After several years of experiments, Robert J. Orth, a scientist from the Virginia Institute of Marine Sciencehas developed a very effective method of seagrass restoration, similar to methods used around the world: in the spring, scientists and hundreds of volunteers collect seeds, which they count and process during the summer and plant them in the sediments in the fall.
Since 2003, when the restoration effort in the Volgenau Virginia Coast Reserve began, scientists and others planted about 600 acres of seeds, and the seagrass now covers 10,000 acres, according to Dr. Lusk. Later this year, the Nature Conservancy hopes to sell the first validated blue carbon credits for seagrasses, based on this restoration effort, said Jill Bieri, director of the reserve.
However, the success of Project Virginia has been somewhat difficult to recreate around the world. “You can’t do this just anywhere,” Dr. Lusk said. “If the Nature Conservancy hadn’t started this land protection work 50 years ago, buying up parts of the coast to preserve it, chances are we wouldn’t have the water quality we have now, and it wouldn’t have been so successful.”
Restoring the seagrass will take decades of commitment, Dr Lusk said. Richard Unsworth, Associate Professor of Biosciences at Swansea University in Wales and Founder and Scientific Director of Seagrass Projecta UK NGO that works on seagrass restoration, said an important part of the work was the long-term promise made to the whole ecosystem – the seagrass, but also community members.
“The actions of fishermen, the views of boat owners, water quality issues – all of this can be part of a complex socio-cultural situation, and in the long run it will be incredibly successful, but it is a slow process, not a quick fix where you plant something and then you save it,” Dr Unsworth said.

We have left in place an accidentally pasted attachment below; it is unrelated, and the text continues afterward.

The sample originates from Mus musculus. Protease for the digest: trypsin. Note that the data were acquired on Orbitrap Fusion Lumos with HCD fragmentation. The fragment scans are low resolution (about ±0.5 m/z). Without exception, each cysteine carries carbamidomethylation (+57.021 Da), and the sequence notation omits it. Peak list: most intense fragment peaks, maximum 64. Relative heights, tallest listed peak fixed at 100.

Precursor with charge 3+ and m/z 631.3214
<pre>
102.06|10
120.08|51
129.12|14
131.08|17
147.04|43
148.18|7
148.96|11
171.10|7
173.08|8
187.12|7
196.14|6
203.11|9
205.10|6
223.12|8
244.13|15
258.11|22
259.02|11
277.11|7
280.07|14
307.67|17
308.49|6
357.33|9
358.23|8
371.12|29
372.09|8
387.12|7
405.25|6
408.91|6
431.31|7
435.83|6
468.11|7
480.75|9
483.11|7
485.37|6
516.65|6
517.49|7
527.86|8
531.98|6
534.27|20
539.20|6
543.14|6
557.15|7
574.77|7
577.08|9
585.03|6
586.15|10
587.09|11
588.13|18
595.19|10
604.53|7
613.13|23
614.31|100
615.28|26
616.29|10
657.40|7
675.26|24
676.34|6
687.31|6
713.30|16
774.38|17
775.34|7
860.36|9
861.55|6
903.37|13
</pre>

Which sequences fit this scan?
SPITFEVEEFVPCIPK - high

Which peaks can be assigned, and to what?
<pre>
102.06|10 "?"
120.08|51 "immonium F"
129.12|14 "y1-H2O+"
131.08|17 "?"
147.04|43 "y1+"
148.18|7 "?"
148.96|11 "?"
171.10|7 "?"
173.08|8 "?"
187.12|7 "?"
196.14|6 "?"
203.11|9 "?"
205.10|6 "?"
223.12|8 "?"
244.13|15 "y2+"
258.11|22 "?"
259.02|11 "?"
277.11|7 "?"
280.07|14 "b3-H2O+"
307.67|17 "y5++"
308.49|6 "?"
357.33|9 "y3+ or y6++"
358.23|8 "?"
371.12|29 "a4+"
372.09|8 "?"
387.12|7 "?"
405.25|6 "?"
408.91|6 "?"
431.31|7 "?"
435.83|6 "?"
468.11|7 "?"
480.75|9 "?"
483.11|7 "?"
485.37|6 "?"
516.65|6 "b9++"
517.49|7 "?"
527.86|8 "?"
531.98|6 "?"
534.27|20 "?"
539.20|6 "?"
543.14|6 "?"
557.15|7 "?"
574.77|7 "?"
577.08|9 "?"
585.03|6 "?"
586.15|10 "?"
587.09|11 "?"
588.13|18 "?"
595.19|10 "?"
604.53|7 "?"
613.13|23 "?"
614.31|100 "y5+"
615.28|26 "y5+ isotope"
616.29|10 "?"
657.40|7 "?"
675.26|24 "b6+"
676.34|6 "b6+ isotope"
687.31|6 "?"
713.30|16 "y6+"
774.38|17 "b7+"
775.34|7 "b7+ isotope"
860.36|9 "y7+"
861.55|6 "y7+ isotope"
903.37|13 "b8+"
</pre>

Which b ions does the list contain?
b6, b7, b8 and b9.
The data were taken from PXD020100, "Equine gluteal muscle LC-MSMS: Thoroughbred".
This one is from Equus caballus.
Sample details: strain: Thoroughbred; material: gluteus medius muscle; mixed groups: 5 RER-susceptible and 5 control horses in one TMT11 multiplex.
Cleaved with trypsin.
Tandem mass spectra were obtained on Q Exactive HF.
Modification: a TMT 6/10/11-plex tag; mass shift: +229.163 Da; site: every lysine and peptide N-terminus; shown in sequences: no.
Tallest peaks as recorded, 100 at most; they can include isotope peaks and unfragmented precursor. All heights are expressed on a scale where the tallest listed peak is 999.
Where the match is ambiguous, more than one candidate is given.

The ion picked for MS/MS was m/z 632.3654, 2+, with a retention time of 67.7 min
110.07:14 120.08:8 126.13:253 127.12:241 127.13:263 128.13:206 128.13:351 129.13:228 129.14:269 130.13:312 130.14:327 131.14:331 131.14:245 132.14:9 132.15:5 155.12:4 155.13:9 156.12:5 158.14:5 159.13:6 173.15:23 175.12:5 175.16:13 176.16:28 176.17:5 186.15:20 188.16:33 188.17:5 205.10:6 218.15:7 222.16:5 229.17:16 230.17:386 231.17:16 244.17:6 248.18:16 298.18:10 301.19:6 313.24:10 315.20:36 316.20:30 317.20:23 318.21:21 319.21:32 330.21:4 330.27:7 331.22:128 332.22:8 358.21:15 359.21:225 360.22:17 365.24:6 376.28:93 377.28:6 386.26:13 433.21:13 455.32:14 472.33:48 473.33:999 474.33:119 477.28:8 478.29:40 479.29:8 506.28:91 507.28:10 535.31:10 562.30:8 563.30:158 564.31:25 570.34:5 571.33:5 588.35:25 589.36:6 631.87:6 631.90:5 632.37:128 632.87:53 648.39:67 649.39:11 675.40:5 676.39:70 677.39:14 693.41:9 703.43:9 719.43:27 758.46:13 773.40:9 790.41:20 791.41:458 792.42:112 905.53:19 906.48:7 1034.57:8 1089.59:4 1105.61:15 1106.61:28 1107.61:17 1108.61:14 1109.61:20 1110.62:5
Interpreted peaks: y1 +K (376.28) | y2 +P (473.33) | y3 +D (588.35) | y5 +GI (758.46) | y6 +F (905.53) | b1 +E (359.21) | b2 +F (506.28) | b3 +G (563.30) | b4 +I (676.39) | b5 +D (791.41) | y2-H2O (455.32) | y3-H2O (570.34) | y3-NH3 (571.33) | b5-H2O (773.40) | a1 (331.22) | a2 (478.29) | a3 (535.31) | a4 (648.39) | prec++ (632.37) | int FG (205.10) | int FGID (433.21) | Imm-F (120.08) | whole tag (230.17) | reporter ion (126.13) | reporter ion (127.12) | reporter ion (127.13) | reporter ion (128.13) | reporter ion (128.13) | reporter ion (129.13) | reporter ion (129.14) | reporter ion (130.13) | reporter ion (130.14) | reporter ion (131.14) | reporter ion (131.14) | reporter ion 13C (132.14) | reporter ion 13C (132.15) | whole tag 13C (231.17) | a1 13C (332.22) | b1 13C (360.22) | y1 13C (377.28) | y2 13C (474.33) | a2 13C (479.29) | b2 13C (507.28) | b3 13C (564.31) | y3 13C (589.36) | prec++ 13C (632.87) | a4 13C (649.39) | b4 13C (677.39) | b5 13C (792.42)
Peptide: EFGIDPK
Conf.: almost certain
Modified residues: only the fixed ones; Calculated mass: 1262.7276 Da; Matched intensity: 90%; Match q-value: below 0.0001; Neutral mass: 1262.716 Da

Community engagement has been a necessary component to the success of the herbaria because it takes a lot of work to collect and plant millions of seeds. For Project Seagrass, this also meant developing a website and app, Seagrass Watcherwhich allows users to upload photos of seagrass in the wild (which are then verified by scientists), to help researchers fully map the extent and types of seagrass around the world, as the mapping of seagrass beds globally is rather patchy.
But one well-mapped location is Shark Bay, a remote part of Australia’s western coast, where seagrass beds from 10 different grasslands have been found to actually be a single plantperhaps the largest in the world.
There, seagrasses have been growing and accumulating carbon in their plant matter, but also in the sediments, for more than 3,000 years, said Elizabeth Sinclairevolutionary biologist at the University of Western Australia.
But during an extreme marine heat wave from 2010 to 2011, about a third of the seagrass canopy (which is visible above the sand) died, releasing up to nine million tons of carbonaccording to an estimate.
For the past decade or so, Dr Sinclair and his colleagues have been studying the recovery of seagrasses – the places where they naturally return and where they are unlikely to ever return, without the help of scientists as well as the Malgana people, Australians indigenous. who work as rangers.
Despite warming temperatures and changing ocean chemistry making full restoration impossible, the work is worth it, Dr. Lusk said, whether on the winding waterways of the Virginia coast, the the rocky coasts of Wales or the vast endless bays of the West. Australia.
“There are so many logical reasons why we should do this,” Dr. Lusk said. “Carbon storage is great, shoreline protection, all these other things are great, and you can know that in your head, but until you’re in the water and you really spend time in that system, you don’t have the emotional connection.
“I would continue to do this if there was no carbon stored. It just feels good to be there.